We knew for a few years that the kidney failure she was suffering from would eventually kill her. But we could never get a firm read on when, or which medications meant something and which were meaningless, or which tests were necessary and which were padding the vet's apparently bottomless pockets. She wouldn't take pills. She wouldn't eat special kidney-diet food. The only thing that ever did anything was injecting her with fluids -- a fun time, really, I'd recommend that to anyone -- and it got more and more difficult to do, what with all the scar tissue on her shoulders.

Don't for a minute think I'm claiming to be Saint Pet Owner here. I'm not. Minus the kids, minus the jobs, with an ounce more free time or sleep, we would've taken better care of her. She got so emphatic about not being medicated that I quit, well before I should have. I got tired of waiting for her to die, which is a horrible feeling to have. I'll never know how much longer she would've lived if we'd done everything right.

As it is, her last conscious memory may well have been being medicated one last time, because she went limp right afterward. I hate that.

But at least I never had to make the conscious decision to put her to sleep, which was my deepest fear all along. I didn't want to choose to do that to her.

There are worse ways to go, I think, than a quiet ride in the dark. 

Goodbye, Pigeon. I'll miss you.

Thursday, November 4, 2010

Trick or treat and treat and treat and treat

Wow. Seriously. 15 bags of candy. They just kept coming. DH spotted cars lined up around our complex, so we're figuring people were coming in from outside because it's a nice easy sidewalked kind of walk with lots of houses. Our last place, if we went through two bags it was a good night. Here it's Trick or Treat Central.

It was nice though (even despite DH running out twice for more candy). Because I love Halloween. I dress up. I put bats and spiders in the windows. I watch Charlie Brown. This was the greatest holiday when I was a kid (you get to wear costumes! People give you candy!) and I hope it still is for kids today, so I want to do my part.

Especially for my kids, even if our trick-or-treater was still coughing. Possibly from asthma, we're now told. Hooray and I'm sure that won't affect the rescheduled surgery at ALL. But at any rate, he seemed at least well enough to take a spin around the block. Kiddette had an attack of the teething, so she and I answered the door together. (Her: Princess Kiddette. Me: Black and red brocade dress, pink witch hat.)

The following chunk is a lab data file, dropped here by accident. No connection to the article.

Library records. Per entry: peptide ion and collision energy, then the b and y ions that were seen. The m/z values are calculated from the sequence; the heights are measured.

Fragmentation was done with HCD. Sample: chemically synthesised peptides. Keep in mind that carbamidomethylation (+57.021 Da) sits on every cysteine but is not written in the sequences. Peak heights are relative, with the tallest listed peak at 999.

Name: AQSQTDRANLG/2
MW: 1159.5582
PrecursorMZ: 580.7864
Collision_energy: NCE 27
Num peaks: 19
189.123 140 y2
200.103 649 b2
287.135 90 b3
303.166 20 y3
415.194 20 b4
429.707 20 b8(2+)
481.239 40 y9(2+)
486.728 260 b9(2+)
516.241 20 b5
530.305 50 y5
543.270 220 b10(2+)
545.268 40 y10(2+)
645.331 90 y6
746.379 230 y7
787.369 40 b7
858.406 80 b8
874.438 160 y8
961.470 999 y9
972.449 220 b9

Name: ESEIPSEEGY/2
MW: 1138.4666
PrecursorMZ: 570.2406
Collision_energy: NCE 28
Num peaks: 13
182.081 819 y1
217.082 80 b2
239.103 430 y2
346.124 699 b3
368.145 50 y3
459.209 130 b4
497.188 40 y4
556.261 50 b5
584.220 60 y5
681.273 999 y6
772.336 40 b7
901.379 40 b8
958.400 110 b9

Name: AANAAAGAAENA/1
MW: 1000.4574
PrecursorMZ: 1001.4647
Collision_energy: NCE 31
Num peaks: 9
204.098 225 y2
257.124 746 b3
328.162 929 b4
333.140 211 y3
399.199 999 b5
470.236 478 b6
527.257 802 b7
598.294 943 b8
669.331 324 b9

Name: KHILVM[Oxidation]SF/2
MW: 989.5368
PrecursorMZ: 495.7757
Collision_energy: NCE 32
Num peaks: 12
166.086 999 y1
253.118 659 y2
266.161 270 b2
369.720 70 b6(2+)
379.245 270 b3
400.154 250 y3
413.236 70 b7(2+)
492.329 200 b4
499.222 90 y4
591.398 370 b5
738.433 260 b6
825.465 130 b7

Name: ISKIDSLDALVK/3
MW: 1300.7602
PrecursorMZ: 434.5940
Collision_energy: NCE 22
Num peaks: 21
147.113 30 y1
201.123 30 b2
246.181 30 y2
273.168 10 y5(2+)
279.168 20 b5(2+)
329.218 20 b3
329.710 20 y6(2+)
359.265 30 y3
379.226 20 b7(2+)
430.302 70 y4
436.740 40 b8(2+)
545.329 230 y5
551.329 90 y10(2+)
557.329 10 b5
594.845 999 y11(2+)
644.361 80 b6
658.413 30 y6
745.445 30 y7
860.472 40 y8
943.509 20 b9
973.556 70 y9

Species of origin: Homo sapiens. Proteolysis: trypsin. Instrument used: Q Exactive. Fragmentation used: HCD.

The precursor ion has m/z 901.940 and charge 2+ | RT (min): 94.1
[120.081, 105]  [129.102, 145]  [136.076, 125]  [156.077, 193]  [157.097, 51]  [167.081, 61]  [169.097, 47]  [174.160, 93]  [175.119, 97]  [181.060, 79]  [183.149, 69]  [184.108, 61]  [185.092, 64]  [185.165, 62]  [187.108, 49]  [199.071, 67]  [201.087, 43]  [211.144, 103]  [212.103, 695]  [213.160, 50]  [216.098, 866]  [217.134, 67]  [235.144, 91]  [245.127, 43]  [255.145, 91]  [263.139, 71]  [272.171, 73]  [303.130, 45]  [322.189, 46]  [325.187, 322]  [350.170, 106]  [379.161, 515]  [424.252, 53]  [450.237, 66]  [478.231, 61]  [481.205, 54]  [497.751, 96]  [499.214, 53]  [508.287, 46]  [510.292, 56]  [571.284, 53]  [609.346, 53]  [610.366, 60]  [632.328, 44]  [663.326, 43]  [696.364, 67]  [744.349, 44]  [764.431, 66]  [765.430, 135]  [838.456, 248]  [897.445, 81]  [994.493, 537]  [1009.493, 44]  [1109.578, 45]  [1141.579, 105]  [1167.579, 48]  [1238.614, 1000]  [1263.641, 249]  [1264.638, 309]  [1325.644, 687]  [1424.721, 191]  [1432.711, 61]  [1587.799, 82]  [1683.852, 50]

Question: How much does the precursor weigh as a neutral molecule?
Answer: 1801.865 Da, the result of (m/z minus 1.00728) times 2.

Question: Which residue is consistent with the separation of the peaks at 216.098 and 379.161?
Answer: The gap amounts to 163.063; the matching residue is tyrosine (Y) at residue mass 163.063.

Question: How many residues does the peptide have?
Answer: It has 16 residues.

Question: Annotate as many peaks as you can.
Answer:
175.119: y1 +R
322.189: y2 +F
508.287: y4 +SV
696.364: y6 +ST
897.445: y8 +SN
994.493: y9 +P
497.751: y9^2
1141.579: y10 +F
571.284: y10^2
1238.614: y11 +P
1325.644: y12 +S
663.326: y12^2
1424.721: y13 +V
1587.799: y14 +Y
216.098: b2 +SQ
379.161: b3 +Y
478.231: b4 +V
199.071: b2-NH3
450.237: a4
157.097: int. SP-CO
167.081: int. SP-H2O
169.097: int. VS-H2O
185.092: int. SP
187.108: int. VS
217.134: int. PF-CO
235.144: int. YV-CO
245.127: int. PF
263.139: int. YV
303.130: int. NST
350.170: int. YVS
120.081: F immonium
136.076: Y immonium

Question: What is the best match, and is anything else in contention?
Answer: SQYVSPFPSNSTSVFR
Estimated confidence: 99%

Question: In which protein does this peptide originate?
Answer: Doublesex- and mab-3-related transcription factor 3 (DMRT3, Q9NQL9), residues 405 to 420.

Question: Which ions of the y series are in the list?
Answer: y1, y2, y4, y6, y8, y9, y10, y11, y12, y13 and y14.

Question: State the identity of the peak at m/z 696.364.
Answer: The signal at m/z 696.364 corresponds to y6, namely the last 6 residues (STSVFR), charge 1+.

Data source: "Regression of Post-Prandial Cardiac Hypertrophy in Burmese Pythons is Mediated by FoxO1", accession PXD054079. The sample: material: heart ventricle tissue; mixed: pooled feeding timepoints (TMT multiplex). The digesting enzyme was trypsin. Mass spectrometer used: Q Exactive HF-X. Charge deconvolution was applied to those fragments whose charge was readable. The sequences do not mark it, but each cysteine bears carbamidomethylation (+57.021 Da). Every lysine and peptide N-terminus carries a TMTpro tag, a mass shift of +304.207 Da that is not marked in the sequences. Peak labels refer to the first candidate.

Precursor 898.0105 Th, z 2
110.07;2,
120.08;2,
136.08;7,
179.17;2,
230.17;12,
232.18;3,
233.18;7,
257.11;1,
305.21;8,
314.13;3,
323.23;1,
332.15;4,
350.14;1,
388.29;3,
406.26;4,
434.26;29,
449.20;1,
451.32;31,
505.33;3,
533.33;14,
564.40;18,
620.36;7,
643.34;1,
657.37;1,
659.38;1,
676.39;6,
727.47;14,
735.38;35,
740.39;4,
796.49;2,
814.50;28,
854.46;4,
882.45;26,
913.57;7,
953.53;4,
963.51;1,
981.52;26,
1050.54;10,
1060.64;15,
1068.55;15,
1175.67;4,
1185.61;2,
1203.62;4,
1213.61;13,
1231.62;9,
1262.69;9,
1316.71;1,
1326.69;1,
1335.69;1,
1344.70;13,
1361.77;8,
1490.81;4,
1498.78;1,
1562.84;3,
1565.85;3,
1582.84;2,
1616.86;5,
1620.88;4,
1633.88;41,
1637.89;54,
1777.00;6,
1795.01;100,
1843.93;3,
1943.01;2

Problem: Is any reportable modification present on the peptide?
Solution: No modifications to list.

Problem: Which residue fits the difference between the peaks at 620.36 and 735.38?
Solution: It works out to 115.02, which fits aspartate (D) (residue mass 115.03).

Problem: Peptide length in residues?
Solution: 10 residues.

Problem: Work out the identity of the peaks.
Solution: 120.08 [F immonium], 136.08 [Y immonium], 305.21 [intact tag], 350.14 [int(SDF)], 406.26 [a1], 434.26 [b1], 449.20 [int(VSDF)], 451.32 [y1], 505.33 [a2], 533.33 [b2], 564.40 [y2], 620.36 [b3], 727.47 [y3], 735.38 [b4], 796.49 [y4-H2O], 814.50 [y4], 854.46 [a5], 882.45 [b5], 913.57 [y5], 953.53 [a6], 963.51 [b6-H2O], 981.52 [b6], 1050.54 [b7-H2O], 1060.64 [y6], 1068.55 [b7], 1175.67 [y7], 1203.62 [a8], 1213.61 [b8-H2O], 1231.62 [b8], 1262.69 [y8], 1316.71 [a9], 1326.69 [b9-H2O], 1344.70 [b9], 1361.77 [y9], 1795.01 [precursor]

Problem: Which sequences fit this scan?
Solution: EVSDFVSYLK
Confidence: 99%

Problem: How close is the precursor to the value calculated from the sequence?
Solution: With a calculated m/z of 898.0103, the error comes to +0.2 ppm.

Here's a gender quiz for you: When someone answers the door holding a small girl in a pink princess dress, who will react to her, 1. girls or 2. boys? Really, you need an answer key on this? The boys went right for the candy. The girls, no matter how old or young they were, went "Awwwwwww" and "She's so cute!" and "I love her dress!" and "Aw, did you go trick-or-treating?" Which just proves that girls always check out other girls' outfits, and boys have no idea girls exist until puberty.

The kids were mostly in costume -- OK, teenagers, if you're too cool to dress up shouldn't you be too cool to do this at all? -- and mostly polite enough to say "thank you," which is about all you can ask for. Many of them openly approved of our candy choices (that would be all chocolate, all the time). I saw some Elvii, a couple Hogwarts students, some '50s girls, at least one flapper, a bunch of fairies, a few princesses, a ninja, a Spider-Man and the cutest little ladybug girl, whose dad was apparently filming our entire exchange on his smartphone. "Say 'trick or treat'! Now say 'thank you'!" he coaxed without ever taking the thing away from his face. I thought about demanding he produce a release for me to sign, since he was using my image and all, but then figured negotiations would really drag things down and the next batch of kids needed candy.

The parents were generally cool, coaching the kids on politeness and waving to me from the street, but I have to say, I think some of them weren't getting the point of the whole thing. You're not supposed to be driven from house to house. You're supposed to WALK. Boo hoo, it's cold. Wear a turtleneck under your costume and suck it up like I did. Was I cold? Yes. Did I get a ton of candy? Hell yes. The good outweighs the bad, kids. Also you should probably burn some calories before you scarf down all the Reese's.

Honestly, parents, land the copter for one night. It's a safe neighborhood.

So, things we know for next year: Buy more candy. Have a little more fun with the decorations (which were on the sedate side). Film the parents and see how they like it. And don't even try to have dinner until at least 9.